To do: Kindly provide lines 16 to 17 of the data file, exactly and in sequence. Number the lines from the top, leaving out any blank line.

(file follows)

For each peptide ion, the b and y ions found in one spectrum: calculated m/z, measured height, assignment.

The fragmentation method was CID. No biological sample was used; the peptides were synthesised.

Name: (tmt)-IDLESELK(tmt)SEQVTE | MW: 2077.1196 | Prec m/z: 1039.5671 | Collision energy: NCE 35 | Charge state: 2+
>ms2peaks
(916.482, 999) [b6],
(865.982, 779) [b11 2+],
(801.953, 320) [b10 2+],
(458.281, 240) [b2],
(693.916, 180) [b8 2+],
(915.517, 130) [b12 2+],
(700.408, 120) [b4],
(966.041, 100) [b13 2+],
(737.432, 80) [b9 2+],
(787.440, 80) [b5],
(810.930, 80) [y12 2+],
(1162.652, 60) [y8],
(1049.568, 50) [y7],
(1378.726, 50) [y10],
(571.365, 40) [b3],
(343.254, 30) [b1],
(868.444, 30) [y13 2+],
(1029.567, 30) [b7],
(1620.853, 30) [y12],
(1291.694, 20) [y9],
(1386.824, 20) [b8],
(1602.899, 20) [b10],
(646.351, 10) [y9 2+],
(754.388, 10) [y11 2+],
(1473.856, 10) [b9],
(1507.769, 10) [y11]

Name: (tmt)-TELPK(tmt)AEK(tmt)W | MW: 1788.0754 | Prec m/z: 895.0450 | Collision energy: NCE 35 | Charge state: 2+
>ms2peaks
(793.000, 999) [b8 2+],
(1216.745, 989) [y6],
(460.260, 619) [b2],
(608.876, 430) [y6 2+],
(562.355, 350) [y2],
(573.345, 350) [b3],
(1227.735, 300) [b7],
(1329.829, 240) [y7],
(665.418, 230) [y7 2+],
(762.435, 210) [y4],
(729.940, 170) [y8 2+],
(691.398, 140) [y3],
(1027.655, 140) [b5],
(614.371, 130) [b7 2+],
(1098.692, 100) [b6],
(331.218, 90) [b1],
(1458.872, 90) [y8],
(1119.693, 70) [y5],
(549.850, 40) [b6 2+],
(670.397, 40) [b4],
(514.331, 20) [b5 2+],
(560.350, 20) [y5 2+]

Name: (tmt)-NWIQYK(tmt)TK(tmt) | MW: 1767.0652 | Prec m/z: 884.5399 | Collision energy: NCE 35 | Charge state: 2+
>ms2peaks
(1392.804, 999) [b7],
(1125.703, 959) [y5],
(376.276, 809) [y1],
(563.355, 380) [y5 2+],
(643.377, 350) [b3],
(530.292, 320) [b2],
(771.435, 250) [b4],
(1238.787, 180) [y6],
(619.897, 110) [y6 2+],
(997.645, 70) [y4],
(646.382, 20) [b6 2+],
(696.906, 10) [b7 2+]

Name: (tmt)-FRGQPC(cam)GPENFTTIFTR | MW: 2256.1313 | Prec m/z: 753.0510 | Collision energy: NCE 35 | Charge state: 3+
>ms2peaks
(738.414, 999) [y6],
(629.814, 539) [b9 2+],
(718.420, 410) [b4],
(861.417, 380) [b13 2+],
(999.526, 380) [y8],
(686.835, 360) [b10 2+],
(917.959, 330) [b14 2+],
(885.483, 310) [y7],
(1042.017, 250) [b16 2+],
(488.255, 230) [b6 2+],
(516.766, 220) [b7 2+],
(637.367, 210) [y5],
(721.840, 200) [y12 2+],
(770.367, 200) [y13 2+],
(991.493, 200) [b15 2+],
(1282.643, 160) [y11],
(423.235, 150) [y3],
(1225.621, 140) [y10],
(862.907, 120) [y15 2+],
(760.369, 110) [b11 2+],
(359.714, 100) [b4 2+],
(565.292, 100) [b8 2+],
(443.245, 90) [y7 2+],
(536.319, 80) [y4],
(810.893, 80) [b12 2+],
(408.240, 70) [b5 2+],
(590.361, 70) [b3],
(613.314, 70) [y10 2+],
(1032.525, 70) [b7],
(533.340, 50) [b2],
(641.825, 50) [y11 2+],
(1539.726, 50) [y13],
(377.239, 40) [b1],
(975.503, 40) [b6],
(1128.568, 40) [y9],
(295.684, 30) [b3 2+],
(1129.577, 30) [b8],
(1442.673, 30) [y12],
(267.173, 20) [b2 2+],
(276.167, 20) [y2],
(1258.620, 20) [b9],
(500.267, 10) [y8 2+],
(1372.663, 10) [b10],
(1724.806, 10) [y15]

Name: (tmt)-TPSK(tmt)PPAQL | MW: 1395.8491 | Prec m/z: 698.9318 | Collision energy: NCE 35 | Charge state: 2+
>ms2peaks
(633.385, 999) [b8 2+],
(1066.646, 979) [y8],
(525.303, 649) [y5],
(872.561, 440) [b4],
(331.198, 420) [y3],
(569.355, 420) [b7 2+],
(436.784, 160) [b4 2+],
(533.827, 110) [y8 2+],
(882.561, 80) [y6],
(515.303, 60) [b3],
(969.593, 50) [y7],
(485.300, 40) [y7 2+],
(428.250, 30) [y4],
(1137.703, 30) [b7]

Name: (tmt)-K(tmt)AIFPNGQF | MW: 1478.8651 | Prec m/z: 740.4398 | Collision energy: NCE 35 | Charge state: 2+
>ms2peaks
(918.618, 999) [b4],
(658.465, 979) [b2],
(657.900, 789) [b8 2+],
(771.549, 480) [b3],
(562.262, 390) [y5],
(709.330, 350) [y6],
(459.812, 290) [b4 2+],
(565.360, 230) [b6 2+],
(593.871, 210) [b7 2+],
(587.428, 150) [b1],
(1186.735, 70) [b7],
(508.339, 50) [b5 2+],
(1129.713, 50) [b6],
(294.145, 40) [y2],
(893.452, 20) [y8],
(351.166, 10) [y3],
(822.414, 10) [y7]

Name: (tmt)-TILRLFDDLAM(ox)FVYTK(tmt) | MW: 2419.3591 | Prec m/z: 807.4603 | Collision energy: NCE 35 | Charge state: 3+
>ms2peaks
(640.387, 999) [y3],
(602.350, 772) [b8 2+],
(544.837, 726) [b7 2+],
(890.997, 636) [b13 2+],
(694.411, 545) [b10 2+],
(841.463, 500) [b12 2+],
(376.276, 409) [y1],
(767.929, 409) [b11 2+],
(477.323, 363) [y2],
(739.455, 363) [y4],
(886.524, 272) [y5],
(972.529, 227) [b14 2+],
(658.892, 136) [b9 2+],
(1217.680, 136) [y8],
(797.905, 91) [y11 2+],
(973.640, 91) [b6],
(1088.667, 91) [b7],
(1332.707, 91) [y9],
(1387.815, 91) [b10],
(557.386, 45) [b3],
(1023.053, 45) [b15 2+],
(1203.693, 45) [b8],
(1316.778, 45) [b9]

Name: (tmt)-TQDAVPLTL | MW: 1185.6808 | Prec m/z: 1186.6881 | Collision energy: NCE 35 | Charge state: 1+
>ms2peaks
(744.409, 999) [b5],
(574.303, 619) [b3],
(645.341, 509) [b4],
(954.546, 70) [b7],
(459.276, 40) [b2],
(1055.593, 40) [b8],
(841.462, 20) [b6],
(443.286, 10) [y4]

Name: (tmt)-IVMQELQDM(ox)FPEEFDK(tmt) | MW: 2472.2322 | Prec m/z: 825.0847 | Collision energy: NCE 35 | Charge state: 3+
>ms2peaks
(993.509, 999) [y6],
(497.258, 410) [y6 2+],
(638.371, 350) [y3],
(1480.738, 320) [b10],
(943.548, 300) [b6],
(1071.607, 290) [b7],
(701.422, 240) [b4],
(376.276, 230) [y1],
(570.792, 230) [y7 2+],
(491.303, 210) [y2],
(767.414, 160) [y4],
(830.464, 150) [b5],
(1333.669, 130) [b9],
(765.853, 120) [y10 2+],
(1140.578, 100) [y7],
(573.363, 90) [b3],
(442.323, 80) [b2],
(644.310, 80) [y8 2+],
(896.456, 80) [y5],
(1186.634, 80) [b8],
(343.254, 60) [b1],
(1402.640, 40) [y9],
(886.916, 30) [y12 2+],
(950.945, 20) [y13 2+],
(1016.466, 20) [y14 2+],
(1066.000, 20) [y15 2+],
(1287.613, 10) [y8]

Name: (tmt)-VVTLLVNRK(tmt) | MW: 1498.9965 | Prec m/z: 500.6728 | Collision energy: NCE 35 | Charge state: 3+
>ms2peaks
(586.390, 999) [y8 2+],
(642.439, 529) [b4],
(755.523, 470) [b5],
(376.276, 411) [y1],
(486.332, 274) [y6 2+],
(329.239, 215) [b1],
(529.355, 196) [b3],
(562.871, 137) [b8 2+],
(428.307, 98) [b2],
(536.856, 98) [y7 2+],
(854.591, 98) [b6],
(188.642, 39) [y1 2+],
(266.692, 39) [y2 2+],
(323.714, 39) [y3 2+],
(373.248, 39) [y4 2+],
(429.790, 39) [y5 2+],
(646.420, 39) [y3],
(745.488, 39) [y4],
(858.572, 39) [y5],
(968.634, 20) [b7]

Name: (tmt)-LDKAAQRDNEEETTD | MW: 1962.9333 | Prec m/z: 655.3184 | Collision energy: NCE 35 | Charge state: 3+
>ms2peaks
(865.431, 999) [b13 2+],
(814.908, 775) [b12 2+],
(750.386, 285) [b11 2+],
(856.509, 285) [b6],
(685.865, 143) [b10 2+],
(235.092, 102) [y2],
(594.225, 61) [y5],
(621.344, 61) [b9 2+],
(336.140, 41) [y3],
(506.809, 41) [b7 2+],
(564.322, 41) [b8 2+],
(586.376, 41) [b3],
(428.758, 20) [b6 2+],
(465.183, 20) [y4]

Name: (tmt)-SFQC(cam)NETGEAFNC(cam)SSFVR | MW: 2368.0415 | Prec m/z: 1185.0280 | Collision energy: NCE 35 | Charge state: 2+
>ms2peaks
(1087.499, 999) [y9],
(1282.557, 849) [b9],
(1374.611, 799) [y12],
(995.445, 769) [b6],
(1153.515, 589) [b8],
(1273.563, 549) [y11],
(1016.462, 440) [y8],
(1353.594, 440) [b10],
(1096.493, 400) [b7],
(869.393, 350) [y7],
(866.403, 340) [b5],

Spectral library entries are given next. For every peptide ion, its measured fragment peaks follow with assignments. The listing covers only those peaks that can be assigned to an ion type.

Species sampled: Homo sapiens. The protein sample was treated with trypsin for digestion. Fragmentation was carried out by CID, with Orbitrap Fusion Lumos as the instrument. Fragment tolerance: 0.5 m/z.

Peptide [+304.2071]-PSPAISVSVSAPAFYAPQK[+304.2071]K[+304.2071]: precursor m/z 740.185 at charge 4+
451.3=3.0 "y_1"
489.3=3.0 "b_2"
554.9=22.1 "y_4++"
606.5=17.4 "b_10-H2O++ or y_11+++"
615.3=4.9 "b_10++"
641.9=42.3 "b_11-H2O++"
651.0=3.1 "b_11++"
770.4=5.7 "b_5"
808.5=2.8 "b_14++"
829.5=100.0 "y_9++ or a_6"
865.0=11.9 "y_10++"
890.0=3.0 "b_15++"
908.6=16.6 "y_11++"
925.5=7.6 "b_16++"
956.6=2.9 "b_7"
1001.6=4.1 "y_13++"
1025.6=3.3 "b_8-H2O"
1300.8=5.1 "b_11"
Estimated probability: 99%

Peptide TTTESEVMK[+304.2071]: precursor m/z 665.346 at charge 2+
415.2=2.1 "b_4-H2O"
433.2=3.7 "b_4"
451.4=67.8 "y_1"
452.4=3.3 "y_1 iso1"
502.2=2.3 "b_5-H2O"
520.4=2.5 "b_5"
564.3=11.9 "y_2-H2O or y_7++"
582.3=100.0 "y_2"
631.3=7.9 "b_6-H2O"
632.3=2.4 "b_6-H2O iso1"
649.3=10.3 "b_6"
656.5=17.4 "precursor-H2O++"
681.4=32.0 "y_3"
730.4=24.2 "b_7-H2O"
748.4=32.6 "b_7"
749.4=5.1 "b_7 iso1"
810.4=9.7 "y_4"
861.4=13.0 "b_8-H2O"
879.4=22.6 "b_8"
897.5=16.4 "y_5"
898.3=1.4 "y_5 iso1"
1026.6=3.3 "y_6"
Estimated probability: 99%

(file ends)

(1162.652, 60) [y8],
(1049.568, 50) [y7],